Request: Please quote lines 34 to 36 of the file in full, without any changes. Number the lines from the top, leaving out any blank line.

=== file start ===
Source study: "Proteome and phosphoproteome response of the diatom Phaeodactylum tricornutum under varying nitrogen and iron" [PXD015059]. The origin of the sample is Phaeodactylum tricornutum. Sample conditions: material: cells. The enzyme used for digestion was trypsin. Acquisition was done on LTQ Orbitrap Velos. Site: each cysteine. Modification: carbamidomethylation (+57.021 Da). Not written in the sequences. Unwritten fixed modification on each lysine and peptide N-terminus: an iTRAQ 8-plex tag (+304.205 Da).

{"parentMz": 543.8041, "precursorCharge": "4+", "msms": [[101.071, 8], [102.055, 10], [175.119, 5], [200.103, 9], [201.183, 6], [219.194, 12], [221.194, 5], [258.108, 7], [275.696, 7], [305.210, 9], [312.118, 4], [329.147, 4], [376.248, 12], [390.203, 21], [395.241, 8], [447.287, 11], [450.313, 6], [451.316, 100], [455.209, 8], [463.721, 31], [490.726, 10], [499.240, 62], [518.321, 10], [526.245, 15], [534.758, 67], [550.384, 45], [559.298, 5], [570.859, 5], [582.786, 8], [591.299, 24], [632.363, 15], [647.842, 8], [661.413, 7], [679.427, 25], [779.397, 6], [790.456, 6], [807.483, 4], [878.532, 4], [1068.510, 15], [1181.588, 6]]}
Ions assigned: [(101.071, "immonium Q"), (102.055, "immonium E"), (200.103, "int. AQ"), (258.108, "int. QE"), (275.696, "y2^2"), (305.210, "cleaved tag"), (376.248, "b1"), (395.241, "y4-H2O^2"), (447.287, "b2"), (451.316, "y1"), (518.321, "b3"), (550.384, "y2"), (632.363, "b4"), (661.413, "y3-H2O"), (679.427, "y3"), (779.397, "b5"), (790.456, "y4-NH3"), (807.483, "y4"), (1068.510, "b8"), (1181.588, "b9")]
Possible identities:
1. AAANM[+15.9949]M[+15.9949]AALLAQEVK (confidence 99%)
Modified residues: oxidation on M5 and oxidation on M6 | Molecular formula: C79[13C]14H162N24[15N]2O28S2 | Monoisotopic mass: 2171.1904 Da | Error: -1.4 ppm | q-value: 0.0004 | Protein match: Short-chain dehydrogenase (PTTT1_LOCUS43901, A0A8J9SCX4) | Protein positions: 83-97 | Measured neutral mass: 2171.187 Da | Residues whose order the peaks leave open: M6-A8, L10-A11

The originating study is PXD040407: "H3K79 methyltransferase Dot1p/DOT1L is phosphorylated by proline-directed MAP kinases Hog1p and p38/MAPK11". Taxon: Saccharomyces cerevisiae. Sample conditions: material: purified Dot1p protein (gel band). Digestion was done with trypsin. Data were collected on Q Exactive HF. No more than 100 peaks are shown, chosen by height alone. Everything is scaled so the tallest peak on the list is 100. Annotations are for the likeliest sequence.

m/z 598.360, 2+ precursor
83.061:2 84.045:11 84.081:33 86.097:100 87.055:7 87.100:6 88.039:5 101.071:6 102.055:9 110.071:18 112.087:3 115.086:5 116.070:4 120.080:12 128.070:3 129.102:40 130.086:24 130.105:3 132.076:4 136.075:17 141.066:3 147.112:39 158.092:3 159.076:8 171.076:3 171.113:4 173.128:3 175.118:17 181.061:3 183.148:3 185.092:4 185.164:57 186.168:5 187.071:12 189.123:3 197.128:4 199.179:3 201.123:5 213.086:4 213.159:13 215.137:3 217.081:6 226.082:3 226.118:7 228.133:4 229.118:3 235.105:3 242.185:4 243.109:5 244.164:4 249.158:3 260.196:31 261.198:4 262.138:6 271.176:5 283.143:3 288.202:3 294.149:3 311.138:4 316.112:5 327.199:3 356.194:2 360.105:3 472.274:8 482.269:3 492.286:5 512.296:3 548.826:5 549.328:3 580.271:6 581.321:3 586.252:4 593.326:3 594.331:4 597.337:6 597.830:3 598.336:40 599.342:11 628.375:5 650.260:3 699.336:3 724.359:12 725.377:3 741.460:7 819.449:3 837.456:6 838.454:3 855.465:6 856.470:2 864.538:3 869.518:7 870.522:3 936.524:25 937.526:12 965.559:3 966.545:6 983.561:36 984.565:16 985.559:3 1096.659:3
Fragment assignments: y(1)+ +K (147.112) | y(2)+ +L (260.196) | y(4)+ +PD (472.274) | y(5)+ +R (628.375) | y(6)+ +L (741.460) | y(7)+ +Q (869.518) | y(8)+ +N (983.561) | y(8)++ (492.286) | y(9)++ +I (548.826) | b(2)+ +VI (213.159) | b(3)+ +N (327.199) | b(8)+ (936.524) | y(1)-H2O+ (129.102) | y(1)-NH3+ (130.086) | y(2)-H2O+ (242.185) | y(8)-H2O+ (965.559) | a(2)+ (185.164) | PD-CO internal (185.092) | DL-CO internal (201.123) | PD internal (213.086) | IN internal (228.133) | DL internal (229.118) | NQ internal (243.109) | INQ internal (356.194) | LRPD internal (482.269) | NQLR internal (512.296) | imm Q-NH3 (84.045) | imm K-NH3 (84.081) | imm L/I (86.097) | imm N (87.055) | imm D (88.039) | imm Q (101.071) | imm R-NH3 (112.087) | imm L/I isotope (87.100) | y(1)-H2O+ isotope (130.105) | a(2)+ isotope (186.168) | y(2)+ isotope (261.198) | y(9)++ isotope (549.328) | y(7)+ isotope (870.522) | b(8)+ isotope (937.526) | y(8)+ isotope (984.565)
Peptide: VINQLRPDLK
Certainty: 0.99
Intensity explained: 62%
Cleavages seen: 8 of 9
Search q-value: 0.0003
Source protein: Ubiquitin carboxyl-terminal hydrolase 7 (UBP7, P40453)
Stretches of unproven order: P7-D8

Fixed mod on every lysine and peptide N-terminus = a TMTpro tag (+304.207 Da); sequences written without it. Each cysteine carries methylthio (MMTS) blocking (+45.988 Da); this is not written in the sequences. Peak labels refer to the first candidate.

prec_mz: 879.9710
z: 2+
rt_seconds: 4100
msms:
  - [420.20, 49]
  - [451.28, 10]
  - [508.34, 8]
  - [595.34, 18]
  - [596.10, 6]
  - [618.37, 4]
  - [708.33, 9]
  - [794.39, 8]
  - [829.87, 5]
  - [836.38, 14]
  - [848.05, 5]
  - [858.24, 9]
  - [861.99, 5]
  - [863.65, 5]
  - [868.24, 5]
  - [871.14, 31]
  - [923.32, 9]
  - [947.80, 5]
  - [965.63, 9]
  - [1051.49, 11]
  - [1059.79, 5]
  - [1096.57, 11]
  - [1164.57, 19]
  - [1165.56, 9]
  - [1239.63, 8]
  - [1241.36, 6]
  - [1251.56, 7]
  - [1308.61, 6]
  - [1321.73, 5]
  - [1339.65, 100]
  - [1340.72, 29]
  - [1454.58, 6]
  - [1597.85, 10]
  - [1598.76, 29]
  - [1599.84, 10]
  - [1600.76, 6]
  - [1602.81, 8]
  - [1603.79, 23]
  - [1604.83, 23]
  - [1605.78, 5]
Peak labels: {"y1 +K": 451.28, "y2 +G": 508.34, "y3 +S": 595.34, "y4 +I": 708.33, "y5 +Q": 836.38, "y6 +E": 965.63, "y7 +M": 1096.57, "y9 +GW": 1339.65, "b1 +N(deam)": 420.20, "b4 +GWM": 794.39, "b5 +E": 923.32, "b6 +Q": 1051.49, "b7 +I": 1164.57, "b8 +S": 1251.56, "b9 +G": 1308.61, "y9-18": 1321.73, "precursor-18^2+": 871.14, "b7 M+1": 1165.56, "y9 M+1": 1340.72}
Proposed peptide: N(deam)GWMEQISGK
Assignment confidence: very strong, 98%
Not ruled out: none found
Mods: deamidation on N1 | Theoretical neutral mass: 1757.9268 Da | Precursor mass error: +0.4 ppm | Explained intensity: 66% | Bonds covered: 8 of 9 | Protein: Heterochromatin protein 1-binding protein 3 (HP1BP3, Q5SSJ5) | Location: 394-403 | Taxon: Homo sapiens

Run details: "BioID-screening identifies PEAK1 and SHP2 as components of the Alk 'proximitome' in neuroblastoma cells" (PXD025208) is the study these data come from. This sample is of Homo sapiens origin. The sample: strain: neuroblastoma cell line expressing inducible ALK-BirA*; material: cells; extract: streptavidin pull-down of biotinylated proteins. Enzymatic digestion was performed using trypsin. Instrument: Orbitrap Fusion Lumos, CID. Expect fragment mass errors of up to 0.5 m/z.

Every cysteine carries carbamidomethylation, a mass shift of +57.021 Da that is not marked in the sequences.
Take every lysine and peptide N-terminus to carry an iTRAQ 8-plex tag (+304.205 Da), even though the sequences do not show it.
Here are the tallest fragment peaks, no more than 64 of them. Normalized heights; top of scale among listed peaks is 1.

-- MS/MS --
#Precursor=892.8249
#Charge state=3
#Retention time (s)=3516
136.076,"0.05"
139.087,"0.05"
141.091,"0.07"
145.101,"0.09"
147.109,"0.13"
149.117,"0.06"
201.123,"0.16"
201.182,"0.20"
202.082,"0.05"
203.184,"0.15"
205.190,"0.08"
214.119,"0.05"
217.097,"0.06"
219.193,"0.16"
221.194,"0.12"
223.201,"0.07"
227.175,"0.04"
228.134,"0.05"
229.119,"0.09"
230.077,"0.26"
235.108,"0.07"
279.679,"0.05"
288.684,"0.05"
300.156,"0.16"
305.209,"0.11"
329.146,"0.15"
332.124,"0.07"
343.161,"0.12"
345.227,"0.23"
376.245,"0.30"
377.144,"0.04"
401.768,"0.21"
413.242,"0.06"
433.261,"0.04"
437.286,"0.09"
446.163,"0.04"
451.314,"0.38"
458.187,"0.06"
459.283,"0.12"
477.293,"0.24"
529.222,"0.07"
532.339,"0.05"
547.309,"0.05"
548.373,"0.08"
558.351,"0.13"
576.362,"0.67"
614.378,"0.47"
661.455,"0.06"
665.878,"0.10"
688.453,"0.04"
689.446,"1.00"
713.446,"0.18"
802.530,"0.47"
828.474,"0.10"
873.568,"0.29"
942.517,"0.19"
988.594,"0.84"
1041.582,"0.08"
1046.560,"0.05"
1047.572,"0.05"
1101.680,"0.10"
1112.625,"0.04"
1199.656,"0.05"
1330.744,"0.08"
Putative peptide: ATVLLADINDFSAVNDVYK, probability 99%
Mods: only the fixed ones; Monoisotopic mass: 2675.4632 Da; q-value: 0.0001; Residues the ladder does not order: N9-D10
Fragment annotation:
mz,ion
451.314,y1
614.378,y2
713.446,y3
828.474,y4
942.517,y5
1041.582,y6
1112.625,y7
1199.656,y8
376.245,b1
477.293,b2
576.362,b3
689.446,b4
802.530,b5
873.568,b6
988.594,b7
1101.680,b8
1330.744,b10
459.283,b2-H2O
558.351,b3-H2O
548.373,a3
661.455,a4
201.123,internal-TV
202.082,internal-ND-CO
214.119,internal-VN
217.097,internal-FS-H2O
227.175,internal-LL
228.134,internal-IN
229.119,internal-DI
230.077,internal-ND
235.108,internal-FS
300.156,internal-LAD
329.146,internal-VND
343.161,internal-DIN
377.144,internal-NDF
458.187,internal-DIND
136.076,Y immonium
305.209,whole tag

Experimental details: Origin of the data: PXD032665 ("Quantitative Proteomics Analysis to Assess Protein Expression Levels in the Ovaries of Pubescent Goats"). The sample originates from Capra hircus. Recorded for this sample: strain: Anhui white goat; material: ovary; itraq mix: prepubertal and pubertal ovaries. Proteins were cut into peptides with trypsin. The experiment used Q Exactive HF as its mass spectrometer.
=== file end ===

  - [858.24, 9]
  - [861.99, 5]
  - [863.65, 5]